The day of God’s proclamation is a glorious one indeed. Whether it is spoken over our lives, our ministries, our churches or anything else of importance to us, proclamation brings the revelation of God’s purpose. Consider Abram. In Genesis 12 God proclaimed over him not just prosperity, but that he would be a great nation. The proclamation was so great that God had to rename him. He had been Abram (Exalted father) but with the proclamation came a new identity. Abram became Abraham (Father of a multitude).
Yet God’s proclamation did not immediately become a physical manifestation. Abram understood that for him to be a “great nation” he must first have an heir. Yet he had no children and he was already 75 years old. Surely God would have to move quickly, right? Yet Abram’s wife, Sarai, didn’t become pregnant the following day. She didn’t become pregnant within that year or even within that decade. The day of proclamation was significant, even transformative, yet its manifestation would not come to pass overnight.
What lies between the proclamation and the manifestation? It is the in between. It was in the in between that God made a covenant with Abram. It was in the in between that He specifically promised him a son. It was in the in between that Abram and Sarai hatched their own plan to bring about the manifestation and therefore departed from the perfect will of God.
The in between can be a dry and desolate place. Consider Israel. In the same passage cited above, God drew out the boundaries of the Promised Land. Yet it was nearly 400 years before Moses was even born and another 70 years before God spoke a specific proclamation over his life at the burning bush (Exodus 3). Again it was another 40 years that separated the day where Moses stretched out his hand for God to part the Red Sea from the day where the Hebrews first crossed the Jordan.
The list of examples goes on and while we see the proclamation and the manifestation come to pass within a few short chapters of scripture, the recipients of these proclamations waited a lifetime or even generations to witness the fulfillment of the promise. In between there were times that seemed meaningless. In between there were times that seemed hopeless. In between there are even times where the proclamation is forgotten altogether. Although we may forget, He does not.
Why then is there an in between? Why not simply fulfill the promise right after it is spoken? With so much evidence of people going astray between the two bookends that form the announcement and the fulfillment of the promise it may seem more beneficial to cut out all the messiness that can occur in the waiting. Yet it remains. Even now we find ourselves living in the in between. It was nearly 2,000 years ago that Jesus ascended from the Mount of Olives and the angels made a proclamation to His disciples that we left staring into the sky. “This same Jesus, who was taken up from you into heaven, will so come in like manner as you saw Him go into heaven.” (Acts 1:11) Surely this proclamation spoken by God’s divine messengers will come to pass. Yet how many have fallen asleep? How many have forgotten the promise? Have you?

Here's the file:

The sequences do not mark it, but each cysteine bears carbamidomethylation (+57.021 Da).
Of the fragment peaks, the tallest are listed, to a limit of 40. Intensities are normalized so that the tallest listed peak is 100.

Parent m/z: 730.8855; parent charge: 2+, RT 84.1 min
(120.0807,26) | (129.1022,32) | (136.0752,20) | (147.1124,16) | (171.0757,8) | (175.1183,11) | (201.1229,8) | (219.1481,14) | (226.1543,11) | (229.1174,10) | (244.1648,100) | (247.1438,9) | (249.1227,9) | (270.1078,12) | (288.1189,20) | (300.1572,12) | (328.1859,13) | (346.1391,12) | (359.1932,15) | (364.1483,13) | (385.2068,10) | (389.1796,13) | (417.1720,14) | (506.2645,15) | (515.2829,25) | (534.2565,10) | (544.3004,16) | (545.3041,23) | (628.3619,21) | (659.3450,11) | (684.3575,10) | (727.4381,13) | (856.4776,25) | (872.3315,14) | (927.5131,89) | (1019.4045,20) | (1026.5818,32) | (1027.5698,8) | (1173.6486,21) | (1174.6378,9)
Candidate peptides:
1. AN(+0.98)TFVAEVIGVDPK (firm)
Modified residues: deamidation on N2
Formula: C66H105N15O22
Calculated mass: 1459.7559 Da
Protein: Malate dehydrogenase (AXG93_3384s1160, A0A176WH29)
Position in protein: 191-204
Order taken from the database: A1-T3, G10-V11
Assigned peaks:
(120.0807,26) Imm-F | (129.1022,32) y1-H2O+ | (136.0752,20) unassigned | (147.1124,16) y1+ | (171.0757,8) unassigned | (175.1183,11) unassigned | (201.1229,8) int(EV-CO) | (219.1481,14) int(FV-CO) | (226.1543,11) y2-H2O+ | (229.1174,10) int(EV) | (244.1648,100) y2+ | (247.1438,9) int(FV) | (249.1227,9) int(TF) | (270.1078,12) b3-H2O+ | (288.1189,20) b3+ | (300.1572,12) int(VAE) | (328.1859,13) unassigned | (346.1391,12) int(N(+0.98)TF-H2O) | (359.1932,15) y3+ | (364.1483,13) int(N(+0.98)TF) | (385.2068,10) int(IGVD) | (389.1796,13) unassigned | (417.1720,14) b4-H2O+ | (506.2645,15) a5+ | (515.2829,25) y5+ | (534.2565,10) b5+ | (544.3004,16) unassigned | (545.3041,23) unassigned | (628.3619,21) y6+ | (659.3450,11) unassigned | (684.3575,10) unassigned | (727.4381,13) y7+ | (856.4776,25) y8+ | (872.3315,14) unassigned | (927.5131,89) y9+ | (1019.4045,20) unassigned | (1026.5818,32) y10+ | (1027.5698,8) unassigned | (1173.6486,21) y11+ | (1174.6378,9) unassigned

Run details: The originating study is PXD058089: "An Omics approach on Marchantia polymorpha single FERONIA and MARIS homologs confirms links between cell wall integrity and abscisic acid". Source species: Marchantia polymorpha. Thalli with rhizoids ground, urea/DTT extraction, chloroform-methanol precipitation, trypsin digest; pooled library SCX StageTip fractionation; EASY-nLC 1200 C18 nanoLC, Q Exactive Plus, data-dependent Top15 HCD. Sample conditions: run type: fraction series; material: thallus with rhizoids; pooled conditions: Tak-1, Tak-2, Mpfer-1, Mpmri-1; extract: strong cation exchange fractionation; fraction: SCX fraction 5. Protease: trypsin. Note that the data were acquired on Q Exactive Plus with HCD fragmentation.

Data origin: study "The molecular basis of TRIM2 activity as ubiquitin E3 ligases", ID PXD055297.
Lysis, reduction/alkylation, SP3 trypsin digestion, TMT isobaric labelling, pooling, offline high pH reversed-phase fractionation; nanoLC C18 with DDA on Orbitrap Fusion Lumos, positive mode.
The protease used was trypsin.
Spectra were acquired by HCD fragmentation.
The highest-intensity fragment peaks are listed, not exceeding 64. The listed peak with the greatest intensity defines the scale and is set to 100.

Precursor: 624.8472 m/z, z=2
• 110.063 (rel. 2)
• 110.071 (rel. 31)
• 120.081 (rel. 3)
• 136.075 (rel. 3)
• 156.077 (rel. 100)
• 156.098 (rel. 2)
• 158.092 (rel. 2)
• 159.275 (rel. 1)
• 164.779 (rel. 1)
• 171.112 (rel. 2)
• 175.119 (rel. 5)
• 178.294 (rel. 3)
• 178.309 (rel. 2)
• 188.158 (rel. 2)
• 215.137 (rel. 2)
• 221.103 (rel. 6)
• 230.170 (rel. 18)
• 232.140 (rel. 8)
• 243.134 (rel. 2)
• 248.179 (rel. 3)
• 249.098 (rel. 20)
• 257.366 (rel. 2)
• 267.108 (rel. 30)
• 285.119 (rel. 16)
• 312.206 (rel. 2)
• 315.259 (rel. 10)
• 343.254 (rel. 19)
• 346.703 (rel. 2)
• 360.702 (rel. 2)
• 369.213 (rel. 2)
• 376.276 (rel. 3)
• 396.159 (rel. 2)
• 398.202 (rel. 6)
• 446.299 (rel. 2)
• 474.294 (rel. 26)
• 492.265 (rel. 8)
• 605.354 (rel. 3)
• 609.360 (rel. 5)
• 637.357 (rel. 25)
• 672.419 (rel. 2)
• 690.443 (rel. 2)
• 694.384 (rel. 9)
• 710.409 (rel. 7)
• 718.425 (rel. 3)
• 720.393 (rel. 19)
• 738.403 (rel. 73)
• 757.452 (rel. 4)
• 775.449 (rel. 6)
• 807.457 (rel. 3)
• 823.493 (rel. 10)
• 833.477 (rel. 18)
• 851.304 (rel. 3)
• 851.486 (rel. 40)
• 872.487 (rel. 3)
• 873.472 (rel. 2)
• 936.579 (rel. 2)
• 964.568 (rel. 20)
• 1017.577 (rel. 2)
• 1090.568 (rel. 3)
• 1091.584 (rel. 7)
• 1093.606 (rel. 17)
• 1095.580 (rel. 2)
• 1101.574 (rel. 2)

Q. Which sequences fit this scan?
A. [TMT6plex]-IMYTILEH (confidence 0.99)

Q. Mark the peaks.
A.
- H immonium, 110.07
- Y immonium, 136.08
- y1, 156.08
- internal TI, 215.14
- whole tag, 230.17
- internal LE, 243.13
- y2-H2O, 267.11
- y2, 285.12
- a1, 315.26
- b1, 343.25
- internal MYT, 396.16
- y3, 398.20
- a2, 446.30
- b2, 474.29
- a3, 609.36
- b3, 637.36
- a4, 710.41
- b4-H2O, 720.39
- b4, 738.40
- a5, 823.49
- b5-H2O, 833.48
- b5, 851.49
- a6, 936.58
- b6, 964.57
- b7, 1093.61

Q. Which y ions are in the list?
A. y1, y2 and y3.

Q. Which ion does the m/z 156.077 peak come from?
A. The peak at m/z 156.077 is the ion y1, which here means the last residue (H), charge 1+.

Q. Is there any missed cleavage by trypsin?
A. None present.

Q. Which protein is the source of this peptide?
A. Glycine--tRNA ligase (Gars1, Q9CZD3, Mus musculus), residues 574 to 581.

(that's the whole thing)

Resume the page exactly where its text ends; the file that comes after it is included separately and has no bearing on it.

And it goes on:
The fact is that God uses the time which separates the proclamation from the manifestation for our purification. Before the birth of Isaac, God confirmed His covenant with Abram through circumcision (Genesis 17). It was Abram’s sign of faith and God’s sign of the promise to be fulfilled. Following the Hebrew’s departure from Egypt, God used the desert to cull the disobedient and the unbelievers from among them (Joshua 1). God used the time between David’s anointing to kingship in Israel and his ascension to the throne to teach David how to trust Him in greater measure. Finally, God is using the time between Jesus’ departure from the Mount of Olives and His return to purify His Bride and make us ready for His purpose.
This is much said to simply conclude with, “take heart!” Yet that is the word which must be spoken and the word which must be received in faith. Take heart! The proclamation of the LORD over your life, whether spoken as logos (written word) or rhema (spoken word) will come to pass. It is understandable that we can become tired in the waiting. We can even allow doubt to overshadow what was once surety in our hearts. While these things are understandable, they are not beneficial. While they can bend us, we cannot allow them to break us.
Do not grow weary in doing good. Do not forget to not only rejoice with your lips, but in your heart. Do not forget that the promises of God are “yes” and “AMEN.” The ten virgins that awaited the bridegroom all knew that he was coming but none of them knew when. The wise virgins knew that the night would be long and that there are many evil things within the shadows. They brought ample oil for their lamps. The foolish virgins could not imagine that the wait would be long and therefore were overwhelmed by the darkness.
Wait and do not lose hope. There is coming a day…
Mitch Salmon is a follower of Jesus Christ and proclaimer of the Good News – The Gospel of Christ Jesus!